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2 dead in quake in northern Japan

June 13, 2008 12:00:00 AM PDT
A powerful 7.2-magnitude earthquake rocked a rural area of northern Japan on Saturday, killing at least two people, triggering landslides and reportedly knocking down a bridge, fire and disaster management officials said. At least 64 were injured. Two nuclear power plants in the area were undergoing inspections but there were no immediate reports of damage, said Chief Cabinet Secretary Nobutaka Machimura. Electricity had been cut to about 29,000 households in the quake zone, he said. There was no danger of tsunami.

The 8:43 a.m. quake was centered in the northern prefecture (state) of Iwate about 280 miles north of Tokyo. It was felt as far away as the capital.

"It shook so violently that I couldn't stand still. I had to lean on the wall," said Masanori Oikawa, an Oshu city official at home near the epicenter when the quake struck. "When I rushed to the office, cabinets had been thrown onto the floor and things on the desks were scattered all over the place."

One of the deaths was a man who ran out of a building in fear and was hit by a passing truck, and the other confirmed death was a man who was buried in a landslide while he was fishing, Machimura said.

Fire and Disaster Management Agency spokesmen said at least 64 people were injured, including at least two people who in critical condition. One of them was a dam worker in Iwate, who was hit by falling rock. National broadcaster NHK said 67 people were hurt.

Footage shot from media helicopters showed numerous landslides onto rural roads running along knots of mountains separated by long stretches of rice fields. The footage aired on national broadcaster NHK also showed a bridge that had collapsed.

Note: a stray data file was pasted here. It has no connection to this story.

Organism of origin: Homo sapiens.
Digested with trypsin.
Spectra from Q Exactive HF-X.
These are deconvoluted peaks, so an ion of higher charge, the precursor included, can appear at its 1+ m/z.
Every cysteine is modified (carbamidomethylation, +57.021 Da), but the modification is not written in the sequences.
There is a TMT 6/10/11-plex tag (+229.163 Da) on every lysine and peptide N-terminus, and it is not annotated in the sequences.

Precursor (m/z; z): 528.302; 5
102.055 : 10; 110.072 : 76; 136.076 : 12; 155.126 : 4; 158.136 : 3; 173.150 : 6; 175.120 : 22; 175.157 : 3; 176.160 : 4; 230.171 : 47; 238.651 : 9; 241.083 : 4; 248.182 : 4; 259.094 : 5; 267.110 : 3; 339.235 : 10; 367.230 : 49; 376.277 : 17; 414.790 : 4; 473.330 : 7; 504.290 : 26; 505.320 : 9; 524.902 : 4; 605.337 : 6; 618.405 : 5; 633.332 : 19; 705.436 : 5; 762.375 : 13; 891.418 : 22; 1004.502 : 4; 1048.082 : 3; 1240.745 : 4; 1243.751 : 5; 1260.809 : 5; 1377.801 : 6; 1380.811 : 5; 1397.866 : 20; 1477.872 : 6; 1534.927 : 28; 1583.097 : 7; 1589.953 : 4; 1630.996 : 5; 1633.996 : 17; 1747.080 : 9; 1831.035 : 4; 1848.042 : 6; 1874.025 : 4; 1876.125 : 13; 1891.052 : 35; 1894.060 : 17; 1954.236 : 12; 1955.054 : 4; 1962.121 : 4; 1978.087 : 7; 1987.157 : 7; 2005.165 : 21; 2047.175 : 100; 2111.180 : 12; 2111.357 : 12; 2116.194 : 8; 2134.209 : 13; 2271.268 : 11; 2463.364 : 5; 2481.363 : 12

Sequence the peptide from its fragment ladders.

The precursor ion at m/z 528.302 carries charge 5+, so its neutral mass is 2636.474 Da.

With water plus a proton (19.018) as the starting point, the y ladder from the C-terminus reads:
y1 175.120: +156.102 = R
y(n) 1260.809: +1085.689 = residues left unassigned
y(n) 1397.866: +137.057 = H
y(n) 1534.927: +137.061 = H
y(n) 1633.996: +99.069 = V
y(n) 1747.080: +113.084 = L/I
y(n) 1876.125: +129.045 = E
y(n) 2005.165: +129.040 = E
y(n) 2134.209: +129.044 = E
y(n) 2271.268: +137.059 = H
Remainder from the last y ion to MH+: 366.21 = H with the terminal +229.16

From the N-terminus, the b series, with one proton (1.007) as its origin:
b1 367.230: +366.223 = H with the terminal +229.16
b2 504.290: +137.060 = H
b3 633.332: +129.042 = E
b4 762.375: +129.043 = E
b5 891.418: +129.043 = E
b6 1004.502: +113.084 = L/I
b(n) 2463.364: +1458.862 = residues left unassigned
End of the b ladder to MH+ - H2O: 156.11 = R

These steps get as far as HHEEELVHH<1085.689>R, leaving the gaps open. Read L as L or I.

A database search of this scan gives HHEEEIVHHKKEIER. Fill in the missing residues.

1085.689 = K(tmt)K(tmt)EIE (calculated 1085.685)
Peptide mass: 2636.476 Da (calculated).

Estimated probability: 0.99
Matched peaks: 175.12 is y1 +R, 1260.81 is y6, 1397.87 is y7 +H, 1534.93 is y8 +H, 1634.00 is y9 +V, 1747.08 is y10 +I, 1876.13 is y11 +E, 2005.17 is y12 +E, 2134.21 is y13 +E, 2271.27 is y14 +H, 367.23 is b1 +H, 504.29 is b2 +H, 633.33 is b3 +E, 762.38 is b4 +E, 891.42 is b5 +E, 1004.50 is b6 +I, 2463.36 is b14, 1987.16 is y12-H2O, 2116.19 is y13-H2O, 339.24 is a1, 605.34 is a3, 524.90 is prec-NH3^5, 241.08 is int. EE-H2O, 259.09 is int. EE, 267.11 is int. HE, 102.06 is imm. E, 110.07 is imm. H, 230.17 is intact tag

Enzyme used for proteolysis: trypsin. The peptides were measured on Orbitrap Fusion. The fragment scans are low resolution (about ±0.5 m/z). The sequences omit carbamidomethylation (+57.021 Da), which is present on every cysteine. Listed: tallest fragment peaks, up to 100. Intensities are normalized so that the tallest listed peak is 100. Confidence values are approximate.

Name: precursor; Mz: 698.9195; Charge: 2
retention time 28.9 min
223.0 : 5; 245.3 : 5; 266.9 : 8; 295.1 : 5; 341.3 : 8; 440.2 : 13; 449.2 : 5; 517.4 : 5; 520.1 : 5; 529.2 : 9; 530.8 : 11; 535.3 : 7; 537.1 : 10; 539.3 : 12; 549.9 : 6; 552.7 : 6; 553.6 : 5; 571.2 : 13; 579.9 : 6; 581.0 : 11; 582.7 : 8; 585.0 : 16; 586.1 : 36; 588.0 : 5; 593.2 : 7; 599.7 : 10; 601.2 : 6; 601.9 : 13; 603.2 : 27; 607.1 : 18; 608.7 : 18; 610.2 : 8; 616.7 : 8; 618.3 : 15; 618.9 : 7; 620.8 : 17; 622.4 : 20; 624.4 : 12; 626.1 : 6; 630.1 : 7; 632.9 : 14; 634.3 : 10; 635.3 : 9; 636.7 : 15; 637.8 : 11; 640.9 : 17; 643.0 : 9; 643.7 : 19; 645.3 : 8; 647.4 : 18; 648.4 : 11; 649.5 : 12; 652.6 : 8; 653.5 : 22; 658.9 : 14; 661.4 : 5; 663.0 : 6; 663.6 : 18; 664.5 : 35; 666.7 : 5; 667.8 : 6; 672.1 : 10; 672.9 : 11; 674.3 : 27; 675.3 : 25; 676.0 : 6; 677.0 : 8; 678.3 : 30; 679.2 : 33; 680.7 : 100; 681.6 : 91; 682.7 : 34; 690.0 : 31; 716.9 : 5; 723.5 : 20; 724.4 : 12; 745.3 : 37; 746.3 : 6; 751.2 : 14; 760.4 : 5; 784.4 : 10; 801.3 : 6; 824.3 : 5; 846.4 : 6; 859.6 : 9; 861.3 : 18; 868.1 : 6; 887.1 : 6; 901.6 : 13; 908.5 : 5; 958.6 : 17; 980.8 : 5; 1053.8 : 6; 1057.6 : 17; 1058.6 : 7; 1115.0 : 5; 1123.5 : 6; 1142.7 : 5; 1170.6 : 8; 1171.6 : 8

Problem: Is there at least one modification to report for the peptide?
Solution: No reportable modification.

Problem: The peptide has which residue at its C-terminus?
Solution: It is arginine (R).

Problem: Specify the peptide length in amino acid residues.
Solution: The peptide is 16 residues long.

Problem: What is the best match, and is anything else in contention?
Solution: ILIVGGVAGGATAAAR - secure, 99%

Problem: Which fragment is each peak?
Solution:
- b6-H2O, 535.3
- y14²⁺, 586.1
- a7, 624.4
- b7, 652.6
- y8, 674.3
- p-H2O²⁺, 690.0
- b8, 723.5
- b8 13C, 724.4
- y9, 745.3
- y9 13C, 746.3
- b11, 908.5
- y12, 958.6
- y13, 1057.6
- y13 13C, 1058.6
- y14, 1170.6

National broadcaster NHK said four people were seriously injured while riding on a bus over a bridge when the quake hit.

In the town of Natori, three people were seriously injured while riding on a bus over a bridge when the quake hit, the disaster management agency said.

"We must assess the situation as quickly possible and do utmost in our relief activities," said Machimura.

The meteorological agency issued a warning of a second quake, and a 5.6-magnitude aftershock hit the same area, but it was unclear whether the warning preceded the aftershock. Japan is experimenting with an earthquake warning system.

"A few items fell off the shelves, such as cosmetics and pottery tea cups," Minoru Takada, 41, manager of Seven-Eleven in Oshu, in Iwate prefecture, told The Associated Press. "There wasn't any panic."

Footage from the closest large city, Sendai, showed the force of the quake shook surveillance cameras for 30 seconds. NHK interviewed an official from Miyagi prefecture, where Sendai is located, who said he saw tiles coming off the roofs of some homes.

"It was scary. It was difficult to stand up," said Sachiko Sugihara, a convenience store worker in Oshu in a separate interview with NHK. "The TV fell over and the refrigerator shook."

Windows broke at a nursery school in the area and NHK said some teachers and children were injured, though it was unclear how seriously.

Sendai appeared largely unscathed.

"So far we have not received any reports of damage or injuries. Everything is normal," Hideki Hara, a police official in Sendai, told the AP. "Phone lines, water and electricity are all working right now."

Japan is one of the most earthquake-prone areas in the world. The most recent major quake in Japan killed more than 6,400 people in the city of Kobe in January 1995.

Japan is one of the most earthquake-prone areas in the world.

Last July, a 6.8-magnitude quake killed 11 people in Niigata, just southwest of Saturday's epicenter, damaging a nuclear reactor and causing radioactive leaks. A major quake hit the southwestern city of Kobe in January 1995, killing more than 6,400 people.

 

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